But the FSA has undergone radical change since the Davidson decisions were made by the RDC. In January 2005 the FSA faced similar market scrutiny after the tribunal cleared Legal & General of the bulk of endowment mis-selling charges brought by the FSA. That decision prompted a review of enforcement processes known as the Strachan Review. Charles Flint QC of Blackstone Chambers describes this review as “an exercise of remarkable candour”.
By January 2006 the FSA had a litigation and legal review unit, headed by Tracey McDermott, in place to review its decisions before they are put before the RDC. This, among other changes designed to separate the disciplinary review and the enforcement processes, went some way towards reassuring the tribunal that a repeat of the Davidson case will not occur in investigations taking place now.
However, commentators believe that the tribunal’s decision is still designed to warn the FSA about the way it is regulating the financial services market.
Bingham McCutchen partner Peter Bibby, who was at the FSA between 1998 and 2002, says: “What it’s saying to the FSA is that you want to regulate with reference to principles, but as a tribunal we’re going to be a little wary of doing that.”
Bibby is one of several lawyers who say that the tribunal’s decision, both in terms of the substantive ruling and the costs decision, raises questions about the way the FSA gathers and manages evidence in its investigations.
However, the FSA’s current director of enforcement Margaret Cole is clear that the authority has already addressed such concerns during the raft of changes implemented in the wake of the Strachan Review, as acknowledged by the tribunal in Davidson.
“We’ve changed our processes already and don’t expect to be in that situation again,” Cole says. “We’re not panicking… We’re just getting on with the difficult job that we have to do.”
Furthermore, she says the trend in settlements is the result of market pressures to deal with cases quickly within the FSA’s budgetary constraints rather than being a reaction to a specific case.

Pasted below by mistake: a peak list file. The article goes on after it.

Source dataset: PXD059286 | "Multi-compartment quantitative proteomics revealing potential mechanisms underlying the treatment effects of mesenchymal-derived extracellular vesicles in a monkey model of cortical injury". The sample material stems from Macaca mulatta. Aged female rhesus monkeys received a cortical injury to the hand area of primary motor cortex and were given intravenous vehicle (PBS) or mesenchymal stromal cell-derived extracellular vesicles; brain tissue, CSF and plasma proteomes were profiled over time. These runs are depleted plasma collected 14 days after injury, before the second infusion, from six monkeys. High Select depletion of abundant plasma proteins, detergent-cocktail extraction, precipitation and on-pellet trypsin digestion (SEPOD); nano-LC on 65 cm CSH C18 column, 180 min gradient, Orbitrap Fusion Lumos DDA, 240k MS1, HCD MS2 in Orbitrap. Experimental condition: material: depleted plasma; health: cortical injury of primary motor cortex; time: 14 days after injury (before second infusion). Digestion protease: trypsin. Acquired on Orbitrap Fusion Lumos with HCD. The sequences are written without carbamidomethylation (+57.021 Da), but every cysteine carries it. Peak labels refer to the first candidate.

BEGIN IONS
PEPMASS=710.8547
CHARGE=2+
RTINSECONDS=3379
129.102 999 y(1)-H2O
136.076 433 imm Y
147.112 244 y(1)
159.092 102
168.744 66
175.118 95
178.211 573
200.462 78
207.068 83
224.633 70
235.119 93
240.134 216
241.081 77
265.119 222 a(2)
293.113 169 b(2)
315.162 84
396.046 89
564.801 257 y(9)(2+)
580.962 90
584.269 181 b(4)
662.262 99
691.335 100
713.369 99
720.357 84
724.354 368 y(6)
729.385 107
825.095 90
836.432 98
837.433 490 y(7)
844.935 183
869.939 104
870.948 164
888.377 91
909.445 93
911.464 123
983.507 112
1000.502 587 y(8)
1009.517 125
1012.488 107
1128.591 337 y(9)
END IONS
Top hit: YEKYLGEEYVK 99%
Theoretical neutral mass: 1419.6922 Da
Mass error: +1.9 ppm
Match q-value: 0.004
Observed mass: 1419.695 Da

But Norton Rose head of litigation James Bagge says: “I think the decision was an expensive shot across the bows by the tribunal, saying ‘be careful to ensure that your cases are properly supported’.”
Bibby adds: “The tribunal has certainly said that the RDC must take care to make sure that there’s credible and cogent evidence on which it makes its decision. I think a bigger issue is the quality and extent of the evidence that the RDC considers.”
Lovells partner Philip Parish says the tribunal has also set out a lower test of “unreasonableness” for the FSA to comply with. He points out that the decisions against the FSA in Davidson and Legal & General show that the tribunal is exercising its powers correctly.
“One thing that you can say about this tribunal is that it’s acting independently. It’s being very careful with the FSA itself, which is a good thing,” says Parish.
From the point of view of those appealing against FSA notices, the decision is a major confidence boost. Sir Nicholas Bonsor, the barrister who represented Tatham throughout the tribunal, says: “I think that the most unfortunate thing to come out of this is their complete refusal to accept any responsibility for the damage done to the individuals. I hope it would encourage other people who are wrongly attacked by the FSA to stand up and fight it.”